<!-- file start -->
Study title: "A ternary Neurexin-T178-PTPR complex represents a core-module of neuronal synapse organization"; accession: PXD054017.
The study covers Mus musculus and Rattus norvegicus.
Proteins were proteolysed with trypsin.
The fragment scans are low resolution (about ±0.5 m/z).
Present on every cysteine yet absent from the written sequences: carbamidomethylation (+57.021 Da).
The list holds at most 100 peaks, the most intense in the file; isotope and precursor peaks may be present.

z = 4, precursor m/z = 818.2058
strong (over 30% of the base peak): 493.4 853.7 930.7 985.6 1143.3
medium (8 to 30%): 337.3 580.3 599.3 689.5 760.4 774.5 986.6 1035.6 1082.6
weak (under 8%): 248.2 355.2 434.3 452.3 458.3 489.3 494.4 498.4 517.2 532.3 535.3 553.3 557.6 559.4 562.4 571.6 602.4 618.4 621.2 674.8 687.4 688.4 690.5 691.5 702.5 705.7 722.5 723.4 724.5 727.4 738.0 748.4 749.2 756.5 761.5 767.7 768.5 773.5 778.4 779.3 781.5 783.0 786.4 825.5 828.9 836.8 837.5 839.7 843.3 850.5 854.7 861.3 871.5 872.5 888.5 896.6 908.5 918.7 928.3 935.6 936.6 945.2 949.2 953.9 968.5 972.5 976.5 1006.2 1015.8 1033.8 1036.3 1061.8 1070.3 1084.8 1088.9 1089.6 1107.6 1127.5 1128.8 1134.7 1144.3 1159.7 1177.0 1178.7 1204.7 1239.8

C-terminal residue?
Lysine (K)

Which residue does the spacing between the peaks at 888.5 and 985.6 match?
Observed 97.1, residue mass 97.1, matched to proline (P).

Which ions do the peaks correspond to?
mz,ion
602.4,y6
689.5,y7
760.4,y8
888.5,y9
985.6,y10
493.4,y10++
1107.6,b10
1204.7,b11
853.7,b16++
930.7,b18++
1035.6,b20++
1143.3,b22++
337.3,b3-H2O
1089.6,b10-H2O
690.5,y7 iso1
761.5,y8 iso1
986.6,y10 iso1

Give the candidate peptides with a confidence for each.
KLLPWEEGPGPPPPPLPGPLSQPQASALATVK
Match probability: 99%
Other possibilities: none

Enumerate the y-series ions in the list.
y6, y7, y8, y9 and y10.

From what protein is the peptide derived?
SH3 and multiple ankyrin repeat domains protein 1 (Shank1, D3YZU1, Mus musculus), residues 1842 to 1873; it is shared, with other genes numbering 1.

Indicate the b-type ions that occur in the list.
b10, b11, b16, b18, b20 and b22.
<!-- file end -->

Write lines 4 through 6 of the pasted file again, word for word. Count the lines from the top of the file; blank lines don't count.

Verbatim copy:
The fragment scans are low resolution (about ±0.5 m/z).
Present on every cysteine yet absent from the written sequences: carbamidomethylation (+57.021 Da).
The list holds at most 100 peaks, the most intense in the file; isotope and precursor peaks may be present.